Reading The Screen Reading Answers
This article contains the Reading The Screen reading answers.
Reading The Screen is a real Reading test passage that appeared in the IELTS.
With diligent practice, the Reading Module can be the top-scoring category for IELTS Aspirants. To score well, you must understand how to approach and answer the different question types in the Reading Module.
By solving and reviewing Sample Reading Questions from past IELTS papers, you can ensure that your Reading skills are up to the mark. Take the practice test Reading The Screen below and try more IELTS reading practice tests from IELTSMaterial.com.
Not sure how to answer IELTS Reading Multiple Choice Questions? Check out the video below for the latest tips and strategies!
For more Multiple Choice Questions practice, take a look at IELTS Reading Multiple Choice Example 1!
Reading The Screen
You should spend about 20 minutes on Questions 1-13, which are based on the Reading Passage below. Find the practice test with the Reading The Screen PDF here.
|Question number||Answer||Keywords||Location of keywords|
|1||C||This second position is supported by most of the relevant academic work over the past 20 years. These studies argue that literacy can only be understood in its social and technical context||Paragraph A;
Lines 4 – 5
|2||A||The decision of some car manufacturers to issue their instructions to mechanics as a video pack rather than as a handbook might be taken to spell the end of any automatic link between industrialisation and literacy. On the other hand, it is also the case that ever-increasing numbers of people make their living out of writing, which is better rewarded than ever before.||Paragraph D;
Lines 1 – 2
|3||B||The entertainment and information industries must be drawn into a debate with the educational institutions to determine how best to blend these new technologies into the classroom.||Paragraph G;
|4||D||But the new media joined to the old, through the public service tradition of British broadcasting, now makes our literary tradition available to all.||Paragraph I;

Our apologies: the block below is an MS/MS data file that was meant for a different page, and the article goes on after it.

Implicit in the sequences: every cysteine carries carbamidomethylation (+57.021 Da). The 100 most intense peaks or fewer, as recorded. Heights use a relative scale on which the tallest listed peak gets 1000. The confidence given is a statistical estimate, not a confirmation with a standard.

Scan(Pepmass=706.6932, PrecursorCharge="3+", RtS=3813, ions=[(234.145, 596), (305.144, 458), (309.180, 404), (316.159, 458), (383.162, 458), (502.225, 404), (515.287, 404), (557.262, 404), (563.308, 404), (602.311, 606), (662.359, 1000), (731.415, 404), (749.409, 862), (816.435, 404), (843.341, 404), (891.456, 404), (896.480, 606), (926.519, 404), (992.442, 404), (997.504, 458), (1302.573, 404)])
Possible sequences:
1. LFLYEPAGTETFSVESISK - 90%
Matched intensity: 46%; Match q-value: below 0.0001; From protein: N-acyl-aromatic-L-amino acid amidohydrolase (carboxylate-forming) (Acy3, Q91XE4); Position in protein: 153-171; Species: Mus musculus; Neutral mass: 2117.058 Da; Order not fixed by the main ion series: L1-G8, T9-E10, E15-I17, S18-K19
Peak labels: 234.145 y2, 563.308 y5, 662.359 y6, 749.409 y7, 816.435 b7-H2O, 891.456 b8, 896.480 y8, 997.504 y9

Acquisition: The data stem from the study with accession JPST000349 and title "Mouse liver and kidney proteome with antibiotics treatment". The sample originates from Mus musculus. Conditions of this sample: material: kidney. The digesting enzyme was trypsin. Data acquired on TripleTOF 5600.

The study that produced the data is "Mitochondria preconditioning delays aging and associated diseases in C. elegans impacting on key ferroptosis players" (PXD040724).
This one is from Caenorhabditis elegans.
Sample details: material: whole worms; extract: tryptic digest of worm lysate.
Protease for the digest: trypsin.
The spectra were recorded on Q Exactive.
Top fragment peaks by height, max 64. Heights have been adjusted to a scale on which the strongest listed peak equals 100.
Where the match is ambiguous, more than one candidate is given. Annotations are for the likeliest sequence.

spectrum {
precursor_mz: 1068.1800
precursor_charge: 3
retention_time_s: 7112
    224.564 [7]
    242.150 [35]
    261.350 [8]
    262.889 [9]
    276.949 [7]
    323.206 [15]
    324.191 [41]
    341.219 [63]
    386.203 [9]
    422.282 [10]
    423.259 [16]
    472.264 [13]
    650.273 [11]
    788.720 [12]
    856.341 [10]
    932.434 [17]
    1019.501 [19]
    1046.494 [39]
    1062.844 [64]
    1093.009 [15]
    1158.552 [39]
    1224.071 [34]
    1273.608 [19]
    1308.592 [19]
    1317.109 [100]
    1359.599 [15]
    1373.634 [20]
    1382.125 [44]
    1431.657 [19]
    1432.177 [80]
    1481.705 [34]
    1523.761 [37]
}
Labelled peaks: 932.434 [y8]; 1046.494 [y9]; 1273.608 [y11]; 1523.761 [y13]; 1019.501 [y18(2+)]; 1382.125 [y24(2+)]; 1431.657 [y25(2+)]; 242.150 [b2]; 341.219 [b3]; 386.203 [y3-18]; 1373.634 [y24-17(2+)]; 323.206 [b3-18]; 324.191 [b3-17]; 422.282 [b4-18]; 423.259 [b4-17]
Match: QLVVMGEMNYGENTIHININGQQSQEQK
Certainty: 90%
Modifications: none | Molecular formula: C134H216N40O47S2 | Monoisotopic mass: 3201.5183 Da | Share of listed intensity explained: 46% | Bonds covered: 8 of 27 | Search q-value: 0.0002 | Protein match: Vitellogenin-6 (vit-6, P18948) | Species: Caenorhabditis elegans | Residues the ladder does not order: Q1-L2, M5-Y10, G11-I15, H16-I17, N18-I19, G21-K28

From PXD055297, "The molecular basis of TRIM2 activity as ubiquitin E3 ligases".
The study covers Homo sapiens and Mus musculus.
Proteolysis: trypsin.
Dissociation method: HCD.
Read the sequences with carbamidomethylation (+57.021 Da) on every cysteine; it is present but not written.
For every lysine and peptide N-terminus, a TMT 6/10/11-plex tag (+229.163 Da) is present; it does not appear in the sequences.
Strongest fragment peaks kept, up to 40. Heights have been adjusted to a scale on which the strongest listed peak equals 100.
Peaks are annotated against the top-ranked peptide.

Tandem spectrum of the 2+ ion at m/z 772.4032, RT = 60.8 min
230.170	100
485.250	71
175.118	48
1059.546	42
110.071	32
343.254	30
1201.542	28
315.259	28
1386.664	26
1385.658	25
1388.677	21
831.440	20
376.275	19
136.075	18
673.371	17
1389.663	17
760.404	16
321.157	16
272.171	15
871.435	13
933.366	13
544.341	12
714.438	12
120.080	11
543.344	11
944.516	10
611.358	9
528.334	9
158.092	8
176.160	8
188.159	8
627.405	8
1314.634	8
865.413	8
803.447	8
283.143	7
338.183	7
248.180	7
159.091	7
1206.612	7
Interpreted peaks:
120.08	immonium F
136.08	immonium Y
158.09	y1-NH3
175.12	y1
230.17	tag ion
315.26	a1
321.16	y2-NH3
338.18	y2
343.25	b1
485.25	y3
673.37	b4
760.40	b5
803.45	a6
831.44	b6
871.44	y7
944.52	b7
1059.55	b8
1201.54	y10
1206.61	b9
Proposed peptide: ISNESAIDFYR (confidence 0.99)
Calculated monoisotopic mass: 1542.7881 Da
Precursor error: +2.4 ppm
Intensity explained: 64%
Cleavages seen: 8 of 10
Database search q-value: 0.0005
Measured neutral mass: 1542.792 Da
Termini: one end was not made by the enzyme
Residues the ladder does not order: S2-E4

|5||YES||But the picture is not uniform and doesn’t readily demonstrate the simple distinction between literate and illiterate which had been considered adequate since the middle of the 19th century.||Paragraph B;
|6||NO||While reading a certain amount of writing is as crucial as it has ever been in industrial societies, it is doubtful whether a fully extended grasp of either is as necessary as it was 30 or 40 years ago.||Paragraph C;
|8||YES||On the other hand, it is also the case that ever-increasing numbers of people make their living out of writing, which is better rewarded than ever before.||Paragraph D;
|9||YES||While you may not need to read and write to watch television, you certainly need to be able to read and write in order to make programmes.||Paragraph D;
|10||NO||The computer has re-established a central place for the written word on the screen, which used to be entirely devoted to the image. There is even anecdotal evidence that children are mastering reading and writing in order to get on to the Internet.||Paragraph E;
Lines 3 – 4
|11||manuscript||In Renaissance England, for example, many more people could read than could write, and within reading there was a distinction between those who could read print and those who could manage the more difficult task of reading manuscript.||Paragraph A;
|12||(tabloid) newspapers||you only need to compare the tabloid newspapers of today with those of 50 years ago to see a clear decrease in vocabulary and simplification of syntax.||Paragraph B;
|13||shopping lists||The ability to write fluent letters has been undermined by the telephone and research suggests that for many people the only use for writing, outside formal education, is the compilation of shopping lists.||Paragraph C;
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